"The purpose of the sacraments is to sanctify the people, to build up the body of Christ, and, finally, to worship God. Because they are signs they also belong in the realm of instruction. They not only presuppose faith, but by words and objects they also nourish, strengthen and express it. That is why they are called the sacraments of faith. They do, indeed, confer grace, but, in addition, the very act of celebrating them is most effective by making people ready to receive this grace to their profit, to worship God duly, and to practise charity." (Constitution on the Sacred Liturgy, 59)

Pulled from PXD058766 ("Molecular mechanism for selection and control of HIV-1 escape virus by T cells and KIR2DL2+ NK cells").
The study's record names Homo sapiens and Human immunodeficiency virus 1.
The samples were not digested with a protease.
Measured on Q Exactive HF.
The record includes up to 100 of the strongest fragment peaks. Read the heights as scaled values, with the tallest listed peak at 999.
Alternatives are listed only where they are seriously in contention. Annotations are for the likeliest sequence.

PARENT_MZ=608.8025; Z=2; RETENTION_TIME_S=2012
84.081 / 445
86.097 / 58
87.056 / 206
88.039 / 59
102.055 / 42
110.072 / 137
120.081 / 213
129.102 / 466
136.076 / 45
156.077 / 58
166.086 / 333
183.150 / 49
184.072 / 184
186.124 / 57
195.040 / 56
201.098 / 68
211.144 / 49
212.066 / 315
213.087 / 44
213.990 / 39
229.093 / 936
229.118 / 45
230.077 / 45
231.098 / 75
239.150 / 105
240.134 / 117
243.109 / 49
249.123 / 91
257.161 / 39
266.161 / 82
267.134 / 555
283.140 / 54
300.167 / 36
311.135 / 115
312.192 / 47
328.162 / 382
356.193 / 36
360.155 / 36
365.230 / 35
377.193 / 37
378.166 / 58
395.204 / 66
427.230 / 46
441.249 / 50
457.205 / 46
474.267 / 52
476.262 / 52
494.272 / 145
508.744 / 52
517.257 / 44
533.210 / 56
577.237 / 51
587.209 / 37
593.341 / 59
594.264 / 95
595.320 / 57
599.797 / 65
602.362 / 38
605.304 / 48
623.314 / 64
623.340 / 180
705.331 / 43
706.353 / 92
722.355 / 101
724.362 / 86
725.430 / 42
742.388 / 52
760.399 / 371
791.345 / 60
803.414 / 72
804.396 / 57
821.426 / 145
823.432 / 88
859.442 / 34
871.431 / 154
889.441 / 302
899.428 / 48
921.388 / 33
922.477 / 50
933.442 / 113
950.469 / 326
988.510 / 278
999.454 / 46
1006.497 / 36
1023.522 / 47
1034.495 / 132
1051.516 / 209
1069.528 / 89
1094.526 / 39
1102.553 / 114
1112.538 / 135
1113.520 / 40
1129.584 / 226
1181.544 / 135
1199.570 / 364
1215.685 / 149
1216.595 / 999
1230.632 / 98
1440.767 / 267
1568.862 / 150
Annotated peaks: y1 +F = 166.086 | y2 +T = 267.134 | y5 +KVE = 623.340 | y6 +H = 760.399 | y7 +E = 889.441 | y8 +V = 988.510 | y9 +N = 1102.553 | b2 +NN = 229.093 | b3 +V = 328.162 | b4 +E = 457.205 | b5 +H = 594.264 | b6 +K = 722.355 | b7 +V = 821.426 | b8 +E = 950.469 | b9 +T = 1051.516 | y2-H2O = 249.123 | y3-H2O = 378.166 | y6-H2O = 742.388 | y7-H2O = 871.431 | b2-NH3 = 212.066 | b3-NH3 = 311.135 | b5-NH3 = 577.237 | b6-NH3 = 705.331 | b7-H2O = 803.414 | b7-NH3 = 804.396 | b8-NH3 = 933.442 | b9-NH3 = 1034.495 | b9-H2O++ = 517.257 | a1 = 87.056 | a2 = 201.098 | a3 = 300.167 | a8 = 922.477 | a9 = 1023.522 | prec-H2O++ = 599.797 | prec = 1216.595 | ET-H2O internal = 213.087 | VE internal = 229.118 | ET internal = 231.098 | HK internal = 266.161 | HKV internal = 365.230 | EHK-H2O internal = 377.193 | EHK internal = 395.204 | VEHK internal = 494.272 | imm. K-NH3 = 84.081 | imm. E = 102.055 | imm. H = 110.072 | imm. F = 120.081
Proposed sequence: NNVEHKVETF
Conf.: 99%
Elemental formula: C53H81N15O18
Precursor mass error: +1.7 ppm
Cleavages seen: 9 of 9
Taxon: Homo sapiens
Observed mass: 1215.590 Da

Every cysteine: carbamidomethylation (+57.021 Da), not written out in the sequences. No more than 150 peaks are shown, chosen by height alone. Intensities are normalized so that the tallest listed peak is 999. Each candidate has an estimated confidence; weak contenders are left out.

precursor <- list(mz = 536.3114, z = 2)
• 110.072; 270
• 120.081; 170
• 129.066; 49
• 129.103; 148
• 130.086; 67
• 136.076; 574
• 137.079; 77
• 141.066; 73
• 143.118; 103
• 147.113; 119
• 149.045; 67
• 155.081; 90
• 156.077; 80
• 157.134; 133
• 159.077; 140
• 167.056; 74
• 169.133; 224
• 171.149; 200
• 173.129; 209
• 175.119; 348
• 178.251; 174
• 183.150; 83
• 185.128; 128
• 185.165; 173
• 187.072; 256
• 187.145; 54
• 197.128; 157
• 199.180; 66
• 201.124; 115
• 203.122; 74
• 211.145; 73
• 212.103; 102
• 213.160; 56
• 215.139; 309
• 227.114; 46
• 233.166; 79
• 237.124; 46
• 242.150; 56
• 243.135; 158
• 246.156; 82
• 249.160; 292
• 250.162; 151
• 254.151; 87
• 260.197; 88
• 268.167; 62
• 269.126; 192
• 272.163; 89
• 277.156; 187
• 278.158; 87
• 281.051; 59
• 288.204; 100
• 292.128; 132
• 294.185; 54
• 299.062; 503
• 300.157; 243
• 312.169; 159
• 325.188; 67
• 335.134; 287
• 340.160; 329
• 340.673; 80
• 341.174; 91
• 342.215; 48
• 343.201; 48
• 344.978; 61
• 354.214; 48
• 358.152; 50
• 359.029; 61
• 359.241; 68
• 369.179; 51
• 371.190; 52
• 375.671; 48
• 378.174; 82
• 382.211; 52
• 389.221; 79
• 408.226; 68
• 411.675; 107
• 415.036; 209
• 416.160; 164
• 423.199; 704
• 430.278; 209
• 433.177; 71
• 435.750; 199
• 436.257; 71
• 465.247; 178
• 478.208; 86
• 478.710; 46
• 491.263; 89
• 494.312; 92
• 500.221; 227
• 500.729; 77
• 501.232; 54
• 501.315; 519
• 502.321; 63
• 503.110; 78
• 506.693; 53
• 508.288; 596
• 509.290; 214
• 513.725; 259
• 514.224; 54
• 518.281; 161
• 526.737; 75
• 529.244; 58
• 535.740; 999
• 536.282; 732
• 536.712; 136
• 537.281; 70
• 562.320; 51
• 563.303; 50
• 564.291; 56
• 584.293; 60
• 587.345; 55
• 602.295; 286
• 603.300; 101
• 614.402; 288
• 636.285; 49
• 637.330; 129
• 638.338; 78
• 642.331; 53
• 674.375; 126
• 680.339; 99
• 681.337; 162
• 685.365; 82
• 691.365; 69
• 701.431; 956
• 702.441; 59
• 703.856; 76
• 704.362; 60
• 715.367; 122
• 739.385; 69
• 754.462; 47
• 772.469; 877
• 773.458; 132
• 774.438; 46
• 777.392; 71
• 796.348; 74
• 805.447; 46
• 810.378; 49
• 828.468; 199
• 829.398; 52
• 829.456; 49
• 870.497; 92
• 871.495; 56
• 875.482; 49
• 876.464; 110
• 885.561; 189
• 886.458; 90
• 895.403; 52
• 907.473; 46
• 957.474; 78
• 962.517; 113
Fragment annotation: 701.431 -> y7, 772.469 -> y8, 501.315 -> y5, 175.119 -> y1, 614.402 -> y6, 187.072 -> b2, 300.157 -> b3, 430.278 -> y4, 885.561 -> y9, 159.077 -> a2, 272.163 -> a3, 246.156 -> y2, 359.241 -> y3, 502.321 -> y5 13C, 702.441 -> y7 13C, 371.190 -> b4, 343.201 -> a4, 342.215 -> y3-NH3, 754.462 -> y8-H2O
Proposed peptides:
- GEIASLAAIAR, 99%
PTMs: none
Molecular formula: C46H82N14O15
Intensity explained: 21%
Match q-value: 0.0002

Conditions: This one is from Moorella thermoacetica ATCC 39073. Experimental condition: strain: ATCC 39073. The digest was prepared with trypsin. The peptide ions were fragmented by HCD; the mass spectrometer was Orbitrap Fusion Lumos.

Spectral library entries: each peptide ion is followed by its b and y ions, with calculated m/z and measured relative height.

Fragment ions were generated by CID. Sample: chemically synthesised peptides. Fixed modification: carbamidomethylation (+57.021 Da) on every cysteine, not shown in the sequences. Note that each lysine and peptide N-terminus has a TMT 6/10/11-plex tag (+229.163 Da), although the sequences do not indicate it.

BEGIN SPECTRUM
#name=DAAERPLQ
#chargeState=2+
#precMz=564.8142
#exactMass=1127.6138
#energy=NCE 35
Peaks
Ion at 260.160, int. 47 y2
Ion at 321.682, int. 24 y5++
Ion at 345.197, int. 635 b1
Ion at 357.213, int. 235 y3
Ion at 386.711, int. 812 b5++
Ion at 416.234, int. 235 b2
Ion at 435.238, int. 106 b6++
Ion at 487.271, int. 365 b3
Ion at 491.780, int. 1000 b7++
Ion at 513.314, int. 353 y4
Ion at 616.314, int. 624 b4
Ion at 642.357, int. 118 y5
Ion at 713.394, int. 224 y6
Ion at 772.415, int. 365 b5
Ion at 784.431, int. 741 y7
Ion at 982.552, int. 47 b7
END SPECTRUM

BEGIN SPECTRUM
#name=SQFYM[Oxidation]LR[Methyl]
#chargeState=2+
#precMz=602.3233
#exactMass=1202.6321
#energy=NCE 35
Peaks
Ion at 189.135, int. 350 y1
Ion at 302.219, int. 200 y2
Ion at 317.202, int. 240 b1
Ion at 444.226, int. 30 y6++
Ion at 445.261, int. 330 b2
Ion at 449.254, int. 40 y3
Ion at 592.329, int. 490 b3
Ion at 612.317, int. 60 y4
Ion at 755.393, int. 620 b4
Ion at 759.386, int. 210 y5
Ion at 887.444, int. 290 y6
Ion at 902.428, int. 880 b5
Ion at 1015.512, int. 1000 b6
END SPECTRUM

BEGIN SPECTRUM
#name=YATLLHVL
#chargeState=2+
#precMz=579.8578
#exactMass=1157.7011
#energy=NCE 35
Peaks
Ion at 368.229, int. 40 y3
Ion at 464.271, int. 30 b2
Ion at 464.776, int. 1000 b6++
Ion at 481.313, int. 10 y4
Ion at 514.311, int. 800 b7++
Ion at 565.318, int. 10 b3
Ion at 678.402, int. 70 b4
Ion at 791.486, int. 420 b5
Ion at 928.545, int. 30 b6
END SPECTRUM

The Roman Catholic Church recognizes seven sacraments: baptism, eucharist, confirmation, reconciliation, anointing of the sick, marriage and holy orders.
"The seven sacraments touch all the stages and all the important moments of Christian life: they give birth and increase, healing and mission to the Christian’s life of faith. There is thus a certain resemblance between the stages of natural life and the stages of spiritual life." (Catechism of the Catholic Church, 1210)
The sacraments can be grouped into three categories.
- The sacraments of initiation are baptism, eucharist and confirmation;
- The sacraments of healing are reconciliation and anointing of the sick;
- The sacraments of service are marriage and holy orders.